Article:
Moving on is a part of life: we have to move on after relationships end, loved ones die or jobs are lost. What most people don’t realize is that moving on is a process. Time and patience are our biggest friends and enemies at the same time. While the task can seem herculean, it is not impossible. Whenever I’ve had to move on, I relied on a few tips to help me along the way, and I am happy to share some.
Stay busy with productive things: whether it’s school, work or both. Staying busy will keep your mind from wandering to where it shouldn’t.
Cultivate your support system: family and friends will be your medicine for a while. See them and talk to them often, and vent about your feelings to them.
Stay away from substances: it is never a good thing to abuse any substance, but many casual drinkers turn into alcoholics when times get tough. If you recognize a pattern in your behavior that could lead you to abuse anything, not just alcohol, then stay away from it all together. Resort to good practices instead, like walking your dog more often.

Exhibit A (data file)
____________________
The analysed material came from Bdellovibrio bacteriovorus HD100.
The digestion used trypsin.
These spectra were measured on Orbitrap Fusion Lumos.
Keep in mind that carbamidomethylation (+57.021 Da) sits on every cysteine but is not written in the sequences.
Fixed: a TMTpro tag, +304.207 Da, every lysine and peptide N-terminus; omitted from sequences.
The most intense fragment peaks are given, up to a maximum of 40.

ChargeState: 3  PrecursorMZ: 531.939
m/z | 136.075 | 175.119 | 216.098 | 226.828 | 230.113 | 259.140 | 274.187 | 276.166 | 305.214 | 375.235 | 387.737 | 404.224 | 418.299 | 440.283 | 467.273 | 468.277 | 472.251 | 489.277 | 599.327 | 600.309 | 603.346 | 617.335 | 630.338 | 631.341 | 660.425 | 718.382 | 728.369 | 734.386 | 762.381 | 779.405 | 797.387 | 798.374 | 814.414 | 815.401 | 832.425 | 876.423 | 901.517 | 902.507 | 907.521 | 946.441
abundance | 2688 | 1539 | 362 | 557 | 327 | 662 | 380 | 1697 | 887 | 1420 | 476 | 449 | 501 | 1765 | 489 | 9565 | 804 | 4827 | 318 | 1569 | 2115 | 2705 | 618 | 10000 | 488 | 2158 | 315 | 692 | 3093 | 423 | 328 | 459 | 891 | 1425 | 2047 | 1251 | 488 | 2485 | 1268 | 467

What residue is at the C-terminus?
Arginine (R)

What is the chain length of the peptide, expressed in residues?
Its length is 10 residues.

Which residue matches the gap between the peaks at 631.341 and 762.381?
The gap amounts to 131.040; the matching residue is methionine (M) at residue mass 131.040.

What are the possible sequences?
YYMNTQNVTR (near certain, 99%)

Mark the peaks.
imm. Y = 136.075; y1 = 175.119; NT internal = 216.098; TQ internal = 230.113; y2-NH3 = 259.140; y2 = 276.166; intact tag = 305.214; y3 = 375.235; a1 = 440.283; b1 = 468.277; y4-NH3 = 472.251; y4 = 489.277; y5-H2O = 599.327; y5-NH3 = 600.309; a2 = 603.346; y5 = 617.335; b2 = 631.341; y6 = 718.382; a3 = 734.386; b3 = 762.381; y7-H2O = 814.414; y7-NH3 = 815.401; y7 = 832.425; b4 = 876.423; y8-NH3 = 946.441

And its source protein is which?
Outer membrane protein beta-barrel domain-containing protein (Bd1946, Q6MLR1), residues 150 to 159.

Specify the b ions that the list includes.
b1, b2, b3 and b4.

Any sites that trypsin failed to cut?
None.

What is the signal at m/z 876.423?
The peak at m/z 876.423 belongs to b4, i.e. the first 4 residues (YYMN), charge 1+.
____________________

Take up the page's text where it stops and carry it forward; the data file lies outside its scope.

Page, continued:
Volunteer: not only will it help you move on, but it will offer you a venue to meet other people who share your interests, and it will remind you that there are people who are worse off than you.
It’s O.K. to cry: let out your feelings. There is no pattern as to how often you will need to cry, but let it out when it comes, and rest assured that you will cry less and less as time goes by. But whatever you do, don’t play victim, even if you feel you were, as with a job loss. Playing victim will set you back in your recovery.
Remember why you broke up: if it was a relationship or a job, take a hard look at what happened and remember the reasons it happened. Store that information in the back of your head for whenever you find yourself missing that person or wishing you still worked for that company.
If things get worse, see a specialist: some people take losses harder than others, and for those folks, only a specialist will know what to advise them with. If you do all the right things and you continue getting worse, see a shrink. There is no shame in that.
Be patient: with yourself, love yourself, and as long as you know that you’re doing the right thing, things should get better for you.